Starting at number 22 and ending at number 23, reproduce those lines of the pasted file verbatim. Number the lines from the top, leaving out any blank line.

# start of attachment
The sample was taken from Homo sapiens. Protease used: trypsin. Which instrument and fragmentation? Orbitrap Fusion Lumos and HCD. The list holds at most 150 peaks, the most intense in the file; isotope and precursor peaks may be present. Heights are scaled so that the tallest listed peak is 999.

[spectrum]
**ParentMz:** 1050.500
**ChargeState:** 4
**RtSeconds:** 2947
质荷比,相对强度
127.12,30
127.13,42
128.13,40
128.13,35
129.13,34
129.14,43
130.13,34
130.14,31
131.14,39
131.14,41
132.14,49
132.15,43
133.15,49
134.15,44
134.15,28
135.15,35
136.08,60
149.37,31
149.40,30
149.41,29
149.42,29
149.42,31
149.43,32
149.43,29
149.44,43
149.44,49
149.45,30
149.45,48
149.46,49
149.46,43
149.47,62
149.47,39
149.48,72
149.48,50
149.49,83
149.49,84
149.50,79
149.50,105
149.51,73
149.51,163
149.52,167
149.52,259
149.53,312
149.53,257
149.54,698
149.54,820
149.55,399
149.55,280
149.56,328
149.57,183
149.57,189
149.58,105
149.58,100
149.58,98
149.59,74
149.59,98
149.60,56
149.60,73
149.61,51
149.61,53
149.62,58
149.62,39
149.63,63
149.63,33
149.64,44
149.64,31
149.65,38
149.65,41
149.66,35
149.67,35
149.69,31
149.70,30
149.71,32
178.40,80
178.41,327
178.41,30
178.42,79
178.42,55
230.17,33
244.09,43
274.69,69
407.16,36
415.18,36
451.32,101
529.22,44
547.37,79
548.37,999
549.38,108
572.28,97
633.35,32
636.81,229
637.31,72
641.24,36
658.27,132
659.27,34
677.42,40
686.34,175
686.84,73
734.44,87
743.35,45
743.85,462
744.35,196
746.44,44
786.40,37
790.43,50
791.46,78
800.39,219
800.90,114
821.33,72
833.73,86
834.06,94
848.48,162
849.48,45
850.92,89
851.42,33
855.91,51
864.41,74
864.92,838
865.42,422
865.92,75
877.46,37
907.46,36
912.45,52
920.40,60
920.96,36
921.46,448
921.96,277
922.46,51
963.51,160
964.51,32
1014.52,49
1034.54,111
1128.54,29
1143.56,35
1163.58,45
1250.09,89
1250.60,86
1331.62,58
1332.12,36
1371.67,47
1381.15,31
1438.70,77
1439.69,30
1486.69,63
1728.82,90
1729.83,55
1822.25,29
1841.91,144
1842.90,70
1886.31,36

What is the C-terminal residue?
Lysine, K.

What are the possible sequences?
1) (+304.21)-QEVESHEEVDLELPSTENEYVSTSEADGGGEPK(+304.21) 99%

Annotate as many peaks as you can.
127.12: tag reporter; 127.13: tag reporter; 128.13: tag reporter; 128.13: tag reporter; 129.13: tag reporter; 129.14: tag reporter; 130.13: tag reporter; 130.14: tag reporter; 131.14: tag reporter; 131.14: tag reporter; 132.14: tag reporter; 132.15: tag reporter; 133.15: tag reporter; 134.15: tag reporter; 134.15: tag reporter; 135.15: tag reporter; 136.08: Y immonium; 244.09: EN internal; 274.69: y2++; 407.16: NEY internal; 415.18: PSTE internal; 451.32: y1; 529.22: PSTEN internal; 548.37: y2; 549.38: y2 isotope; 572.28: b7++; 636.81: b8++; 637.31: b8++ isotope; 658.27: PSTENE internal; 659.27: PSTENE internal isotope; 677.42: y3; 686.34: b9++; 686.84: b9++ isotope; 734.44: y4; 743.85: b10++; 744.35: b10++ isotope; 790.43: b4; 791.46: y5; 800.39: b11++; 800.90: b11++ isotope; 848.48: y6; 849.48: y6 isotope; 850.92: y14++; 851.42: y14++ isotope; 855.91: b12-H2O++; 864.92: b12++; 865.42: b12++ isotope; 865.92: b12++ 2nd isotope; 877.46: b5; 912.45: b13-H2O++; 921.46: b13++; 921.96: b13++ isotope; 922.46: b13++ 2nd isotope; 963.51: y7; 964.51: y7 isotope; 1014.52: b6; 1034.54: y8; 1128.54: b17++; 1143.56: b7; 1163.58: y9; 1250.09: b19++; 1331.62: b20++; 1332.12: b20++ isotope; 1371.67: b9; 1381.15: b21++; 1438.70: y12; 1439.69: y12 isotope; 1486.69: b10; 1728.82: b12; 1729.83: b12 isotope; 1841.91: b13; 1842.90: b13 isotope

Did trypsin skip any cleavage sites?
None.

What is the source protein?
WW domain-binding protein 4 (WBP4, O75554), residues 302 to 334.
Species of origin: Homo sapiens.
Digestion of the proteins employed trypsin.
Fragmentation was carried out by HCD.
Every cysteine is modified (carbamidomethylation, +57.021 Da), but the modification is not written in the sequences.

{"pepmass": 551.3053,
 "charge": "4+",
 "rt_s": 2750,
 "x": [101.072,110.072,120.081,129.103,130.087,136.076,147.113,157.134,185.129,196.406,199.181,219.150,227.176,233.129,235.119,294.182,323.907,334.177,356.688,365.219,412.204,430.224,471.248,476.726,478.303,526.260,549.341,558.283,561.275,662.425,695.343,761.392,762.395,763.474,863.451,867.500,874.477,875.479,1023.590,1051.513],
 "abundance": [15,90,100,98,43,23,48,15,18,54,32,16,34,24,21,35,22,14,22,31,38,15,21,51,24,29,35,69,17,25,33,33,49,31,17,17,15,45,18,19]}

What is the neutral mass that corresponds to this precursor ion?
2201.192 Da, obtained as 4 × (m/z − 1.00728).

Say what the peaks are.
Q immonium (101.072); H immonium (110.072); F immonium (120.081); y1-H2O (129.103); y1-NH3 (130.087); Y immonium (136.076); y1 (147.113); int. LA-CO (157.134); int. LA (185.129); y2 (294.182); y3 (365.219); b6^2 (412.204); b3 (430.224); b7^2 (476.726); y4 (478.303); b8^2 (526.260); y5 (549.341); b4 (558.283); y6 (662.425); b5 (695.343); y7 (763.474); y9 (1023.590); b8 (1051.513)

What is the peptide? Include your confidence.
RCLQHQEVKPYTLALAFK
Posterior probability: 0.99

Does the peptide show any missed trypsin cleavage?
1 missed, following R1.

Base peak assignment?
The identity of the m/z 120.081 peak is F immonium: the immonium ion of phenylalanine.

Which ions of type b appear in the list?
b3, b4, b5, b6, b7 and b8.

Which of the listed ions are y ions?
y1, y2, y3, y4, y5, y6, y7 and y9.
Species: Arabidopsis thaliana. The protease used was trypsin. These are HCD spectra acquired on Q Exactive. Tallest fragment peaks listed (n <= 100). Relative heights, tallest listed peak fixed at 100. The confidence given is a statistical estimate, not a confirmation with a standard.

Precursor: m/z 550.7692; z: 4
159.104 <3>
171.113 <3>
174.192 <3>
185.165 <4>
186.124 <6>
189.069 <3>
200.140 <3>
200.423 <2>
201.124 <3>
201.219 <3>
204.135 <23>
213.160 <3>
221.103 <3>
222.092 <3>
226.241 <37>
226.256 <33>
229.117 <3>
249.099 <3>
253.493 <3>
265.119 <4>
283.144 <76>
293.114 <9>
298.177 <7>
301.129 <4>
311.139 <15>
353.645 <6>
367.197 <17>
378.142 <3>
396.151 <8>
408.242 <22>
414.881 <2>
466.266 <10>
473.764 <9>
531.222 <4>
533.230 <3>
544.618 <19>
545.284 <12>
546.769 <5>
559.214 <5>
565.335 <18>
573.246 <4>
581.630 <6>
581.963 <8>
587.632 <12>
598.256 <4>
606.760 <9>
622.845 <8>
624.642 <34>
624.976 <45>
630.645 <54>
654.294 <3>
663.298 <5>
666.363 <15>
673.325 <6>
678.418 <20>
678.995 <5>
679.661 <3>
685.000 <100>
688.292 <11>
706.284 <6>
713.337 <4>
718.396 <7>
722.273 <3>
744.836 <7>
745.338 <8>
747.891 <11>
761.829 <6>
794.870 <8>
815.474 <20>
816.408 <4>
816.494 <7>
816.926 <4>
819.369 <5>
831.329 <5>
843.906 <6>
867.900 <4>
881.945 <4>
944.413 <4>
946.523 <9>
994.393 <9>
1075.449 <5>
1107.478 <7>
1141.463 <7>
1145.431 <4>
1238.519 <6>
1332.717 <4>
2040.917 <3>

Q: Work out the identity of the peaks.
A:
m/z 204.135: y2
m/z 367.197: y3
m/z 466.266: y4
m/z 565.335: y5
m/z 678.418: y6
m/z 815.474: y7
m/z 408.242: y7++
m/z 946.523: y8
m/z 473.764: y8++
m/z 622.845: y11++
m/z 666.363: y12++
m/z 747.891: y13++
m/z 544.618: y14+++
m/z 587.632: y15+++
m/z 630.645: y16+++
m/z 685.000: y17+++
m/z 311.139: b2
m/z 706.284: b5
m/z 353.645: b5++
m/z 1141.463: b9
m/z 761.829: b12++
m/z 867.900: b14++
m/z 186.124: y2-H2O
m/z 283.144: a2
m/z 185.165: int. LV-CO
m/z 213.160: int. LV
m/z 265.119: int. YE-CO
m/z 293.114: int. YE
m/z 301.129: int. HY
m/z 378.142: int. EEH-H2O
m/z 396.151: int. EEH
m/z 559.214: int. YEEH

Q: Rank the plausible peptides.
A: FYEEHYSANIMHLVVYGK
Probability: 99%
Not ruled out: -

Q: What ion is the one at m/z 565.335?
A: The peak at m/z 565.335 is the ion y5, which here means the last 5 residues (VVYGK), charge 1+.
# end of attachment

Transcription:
135.15,35
136.08,60